Jonathan Reeve is a PhD candidate in computational literary analysis at Columbia University and writes computer programs that help us understand novels and poetry. He is a researcher that specializes in computational literary analysis, including computational text analysis, natural language processing, and computational linguistics. I build software for digital literary analysis, design textual infrastructures, and work with digital literary archives.
Adam G. Anderson is a Mellon Postdoctoral Fellow in Digital Humanities. Serving on the Academic Advisory Board for Digital Humanities at Berkeley, he is co-author and designer of the Theory and Methods curriculum for the DIGHUM Minor. His work brings together the fields of computational linguistics, archaeology and Assyriology / Sumerology to quantify the social and economic landscapes emerging during the Bronze Age in the ancient Near East. His research interests include network analysis, archival studies, geospatial mapping and language modeling (NLP). He applies these mixed methods to large datasets of ancient texts and archaeological records, in order to better understand the lives of individuals and groups within ancient societies, and to relate these findings within the context of our lives today.
Evan Muzzall earned his PhD in Anthropology from Southern Illinois University Carbondale in 2015 and is currently the D-Lab Instructional Services Lead. He designed and teaches the course “Practicing the Digital Humanities Practicum” (DIGHUM101) for the UC Berkeley DH Summer Minor and Certificate Program, has also developed in-person and online data science courses and workshops, and enthusiastically mentors D-Lab and DH instructors. He has published in Dental Anthropology, Medical Mycology, and The Bioarchaeology of Frontiers and Borderlands.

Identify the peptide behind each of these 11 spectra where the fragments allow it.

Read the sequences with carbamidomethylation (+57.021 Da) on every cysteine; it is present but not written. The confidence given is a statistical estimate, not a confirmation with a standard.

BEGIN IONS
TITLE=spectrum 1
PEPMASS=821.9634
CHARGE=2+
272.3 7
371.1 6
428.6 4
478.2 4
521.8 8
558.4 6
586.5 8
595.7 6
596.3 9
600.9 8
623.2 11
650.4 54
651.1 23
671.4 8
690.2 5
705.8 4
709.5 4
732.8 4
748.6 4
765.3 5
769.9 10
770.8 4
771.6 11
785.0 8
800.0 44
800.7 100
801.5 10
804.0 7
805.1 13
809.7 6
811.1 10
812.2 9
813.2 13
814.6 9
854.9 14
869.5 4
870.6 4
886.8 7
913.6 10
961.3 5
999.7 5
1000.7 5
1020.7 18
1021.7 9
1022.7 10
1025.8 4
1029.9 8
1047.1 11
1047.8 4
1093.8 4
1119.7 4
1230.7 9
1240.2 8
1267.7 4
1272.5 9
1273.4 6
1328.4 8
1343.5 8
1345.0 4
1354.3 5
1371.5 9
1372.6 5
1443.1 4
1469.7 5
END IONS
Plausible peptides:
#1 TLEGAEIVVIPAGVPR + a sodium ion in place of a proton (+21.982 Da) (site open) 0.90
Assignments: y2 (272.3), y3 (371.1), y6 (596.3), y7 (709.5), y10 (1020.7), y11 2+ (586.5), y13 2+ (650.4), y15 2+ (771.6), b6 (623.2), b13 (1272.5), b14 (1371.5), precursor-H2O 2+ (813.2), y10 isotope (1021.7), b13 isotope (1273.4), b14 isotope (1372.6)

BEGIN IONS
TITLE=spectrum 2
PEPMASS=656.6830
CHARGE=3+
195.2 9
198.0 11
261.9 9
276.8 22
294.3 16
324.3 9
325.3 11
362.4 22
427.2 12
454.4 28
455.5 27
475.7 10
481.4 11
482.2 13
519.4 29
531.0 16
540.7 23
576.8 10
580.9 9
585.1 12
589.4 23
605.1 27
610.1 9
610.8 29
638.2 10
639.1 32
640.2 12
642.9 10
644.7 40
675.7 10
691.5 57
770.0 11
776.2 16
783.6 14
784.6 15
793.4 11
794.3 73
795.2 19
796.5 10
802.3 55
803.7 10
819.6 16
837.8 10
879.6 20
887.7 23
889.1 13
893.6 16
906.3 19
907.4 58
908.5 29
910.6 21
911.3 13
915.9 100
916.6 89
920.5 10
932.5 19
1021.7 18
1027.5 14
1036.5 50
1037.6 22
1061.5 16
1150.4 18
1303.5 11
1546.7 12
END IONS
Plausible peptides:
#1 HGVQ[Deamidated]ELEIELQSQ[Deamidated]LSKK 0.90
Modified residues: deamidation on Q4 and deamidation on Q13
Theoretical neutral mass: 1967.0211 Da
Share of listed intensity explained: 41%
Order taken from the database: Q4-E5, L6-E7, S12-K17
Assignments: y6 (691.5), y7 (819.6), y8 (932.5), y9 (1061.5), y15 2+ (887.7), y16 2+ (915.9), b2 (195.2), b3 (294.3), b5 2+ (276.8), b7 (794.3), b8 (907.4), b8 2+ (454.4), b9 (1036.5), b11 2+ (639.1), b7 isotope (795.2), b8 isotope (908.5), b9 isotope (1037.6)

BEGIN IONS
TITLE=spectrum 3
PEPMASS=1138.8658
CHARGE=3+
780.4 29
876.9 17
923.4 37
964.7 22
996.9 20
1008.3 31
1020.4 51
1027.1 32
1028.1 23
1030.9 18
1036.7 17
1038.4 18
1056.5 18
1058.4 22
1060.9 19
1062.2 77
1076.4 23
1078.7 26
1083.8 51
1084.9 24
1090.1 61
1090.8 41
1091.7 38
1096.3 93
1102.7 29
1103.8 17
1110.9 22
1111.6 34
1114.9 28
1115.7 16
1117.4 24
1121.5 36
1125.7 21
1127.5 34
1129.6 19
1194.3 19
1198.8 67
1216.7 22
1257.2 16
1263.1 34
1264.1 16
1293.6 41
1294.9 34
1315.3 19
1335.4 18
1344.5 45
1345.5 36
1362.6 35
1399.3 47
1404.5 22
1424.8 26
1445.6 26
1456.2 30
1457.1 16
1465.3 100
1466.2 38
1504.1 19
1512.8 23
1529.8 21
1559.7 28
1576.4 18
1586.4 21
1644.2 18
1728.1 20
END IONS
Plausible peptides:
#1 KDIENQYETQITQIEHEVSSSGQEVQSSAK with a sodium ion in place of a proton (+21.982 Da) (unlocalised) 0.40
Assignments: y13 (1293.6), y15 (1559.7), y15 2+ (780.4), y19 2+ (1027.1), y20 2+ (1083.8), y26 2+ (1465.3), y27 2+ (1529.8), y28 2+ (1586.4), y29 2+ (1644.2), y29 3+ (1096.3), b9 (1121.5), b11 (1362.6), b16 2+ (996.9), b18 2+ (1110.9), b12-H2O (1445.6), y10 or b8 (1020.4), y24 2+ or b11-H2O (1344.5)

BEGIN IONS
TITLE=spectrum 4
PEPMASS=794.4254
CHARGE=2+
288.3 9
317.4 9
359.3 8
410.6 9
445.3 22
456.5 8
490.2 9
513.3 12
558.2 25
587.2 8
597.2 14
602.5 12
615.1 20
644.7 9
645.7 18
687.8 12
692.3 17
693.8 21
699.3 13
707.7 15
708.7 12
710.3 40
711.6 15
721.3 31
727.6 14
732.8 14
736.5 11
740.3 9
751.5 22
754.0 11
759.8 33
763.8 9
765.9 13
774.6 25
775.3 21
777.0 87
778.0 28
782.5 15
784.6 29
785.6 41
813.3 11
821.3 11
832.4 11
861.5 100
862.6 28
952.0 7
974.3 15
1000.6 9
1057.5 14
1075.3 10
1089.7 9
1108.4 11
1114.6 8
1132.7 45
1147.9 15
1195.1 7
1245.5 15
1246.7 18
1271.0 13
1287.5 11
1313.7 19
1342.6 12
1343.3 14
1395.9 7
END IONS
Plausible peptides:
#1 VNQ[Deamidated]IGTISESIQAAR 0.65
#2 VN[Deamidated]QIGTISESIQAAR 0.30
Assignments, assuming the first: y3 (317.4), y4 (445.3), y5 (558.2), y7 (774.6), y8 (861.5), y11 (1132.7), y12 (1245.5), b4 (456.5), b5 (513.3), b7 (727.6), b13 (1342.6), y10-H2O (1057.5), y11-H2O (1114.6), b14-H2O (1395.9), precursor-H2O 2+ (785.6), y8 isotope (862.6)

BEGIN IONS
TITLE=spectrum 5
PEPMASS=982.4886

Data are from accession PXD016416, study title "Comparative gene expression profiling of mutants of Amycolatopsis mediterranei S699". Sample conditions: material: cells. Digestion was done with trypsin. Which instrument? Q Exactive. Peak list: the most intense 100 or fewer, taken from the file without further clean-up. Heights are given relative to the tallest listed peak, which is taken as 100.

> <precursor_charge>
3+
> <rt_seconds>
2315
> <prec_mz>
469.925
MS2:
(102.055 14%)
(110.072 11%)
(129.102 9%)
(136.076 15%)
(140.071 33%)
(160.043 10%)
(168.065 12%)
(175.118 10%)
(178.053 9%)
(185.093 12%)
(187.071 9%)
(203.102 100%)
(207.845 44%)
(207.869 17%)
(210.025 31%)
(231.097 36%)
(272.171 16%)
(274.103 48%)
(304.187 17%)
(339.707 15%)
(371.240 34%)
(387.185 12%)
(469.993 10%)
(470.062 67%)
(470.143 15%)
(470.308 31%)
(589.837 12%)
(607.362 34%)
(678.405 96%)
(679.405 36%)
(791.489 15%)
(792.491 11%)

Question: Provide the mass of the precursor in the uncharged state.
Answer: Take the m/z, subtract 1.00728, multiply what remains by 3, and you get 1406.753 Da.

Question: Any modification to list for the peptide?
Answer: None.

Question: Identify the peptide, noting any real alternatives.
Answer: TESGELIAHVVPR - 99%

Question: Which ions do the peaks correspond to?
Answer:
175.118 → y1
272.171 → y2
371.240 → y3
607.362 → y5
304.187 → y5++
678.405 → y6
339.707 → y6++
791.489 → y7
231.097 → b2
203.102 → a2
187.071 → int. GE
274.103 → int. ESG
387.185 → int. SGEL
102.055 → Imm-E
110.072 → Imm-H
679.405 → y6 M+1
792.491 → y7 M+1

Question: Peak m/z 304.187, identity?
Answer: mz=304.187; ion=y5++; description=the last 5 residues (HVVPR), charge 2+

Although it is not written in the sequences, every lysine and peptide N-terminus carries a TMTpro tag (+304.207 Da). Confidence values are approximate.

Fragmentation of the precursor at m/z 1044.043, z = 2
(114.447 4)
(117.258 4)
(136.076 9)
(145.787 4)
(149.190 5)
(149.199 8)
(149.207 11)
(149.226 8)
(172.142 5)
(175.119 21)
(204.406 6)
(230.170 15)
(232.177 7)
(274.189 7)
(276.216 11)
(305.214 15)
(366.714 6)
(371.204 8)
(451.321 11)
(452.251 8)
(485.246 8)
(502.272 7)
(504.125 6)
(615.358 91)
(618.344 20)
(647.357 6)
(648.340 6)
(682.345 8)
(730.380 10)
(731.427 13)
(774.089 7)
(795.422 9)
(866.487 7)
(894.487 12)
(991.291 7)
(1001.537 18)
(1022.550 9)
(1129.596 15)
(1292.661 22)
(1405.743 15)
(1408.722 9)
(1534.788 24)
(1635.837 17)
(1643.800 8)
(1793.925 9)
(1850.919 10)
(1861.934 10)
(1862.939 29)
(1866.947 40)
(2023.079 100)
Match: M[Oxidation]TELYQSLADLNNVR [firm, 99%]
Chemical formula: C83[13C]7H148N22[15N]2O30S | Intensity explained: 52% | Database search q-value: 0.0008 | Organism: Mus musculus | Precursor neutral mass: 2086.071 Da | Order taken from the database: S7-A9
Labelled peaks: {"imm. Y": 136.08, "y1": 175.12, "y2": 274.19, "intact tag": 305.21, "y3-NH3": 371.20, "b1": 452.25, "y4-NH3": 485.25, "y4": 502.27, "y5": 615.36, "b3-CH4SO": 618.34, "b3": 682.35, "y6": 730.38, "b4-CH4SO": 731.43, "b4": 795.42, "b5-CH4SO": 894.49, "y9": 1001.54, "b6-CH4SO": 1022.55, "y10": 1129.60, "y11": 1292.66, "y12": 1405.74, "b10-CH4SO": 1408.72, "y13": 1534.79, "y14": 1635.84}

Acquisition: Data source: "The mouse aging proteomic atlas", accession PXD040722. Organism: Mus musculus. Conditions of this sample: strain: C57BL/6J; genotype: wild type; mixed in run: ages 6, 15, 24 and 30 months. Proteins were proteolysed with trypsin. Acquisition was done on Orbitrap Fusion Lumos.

Claudia von Vacano received a Master’s degree from Stanford University in Learning, Design, and Technology. Her doctorate is in Policy, Organizations, Measurement, and Evaluation from UC Berkeley. She is D-Lab’s Executive Director and the Digital Humanities at Berkeley, and is on the boards of the Social Science Matrix and Berkeley Center for New Media. She oversees programs including 300 computational and data-intensive workshops and 1,400 consultations. She is the lead online course developer of the SAGE Campus course “Introduction to Applied Data Science Methods for Social Scientists.” She is also the P.I. of the Measuring Hate Speech project with financial support from Google Jigsaw and the Social Science Research Council.
Justin Berner is a PhD Candidate in the Department of Spanish and Portuguese at the University of California, Berkeley, where his studies focus on contemporary Spanish film and literature, new media, and environmental criticism.
James Corby is Associate Professor and Head of the Department of English at the University of Malta. He is General Co-Editor of CounterText: A Journal for the Study of the Post-Literary, launched with Edinburgh University Press in 2015, and a founding member of the Futures of Literature Network. He has published widely on literature, philosophy, performance, and politics.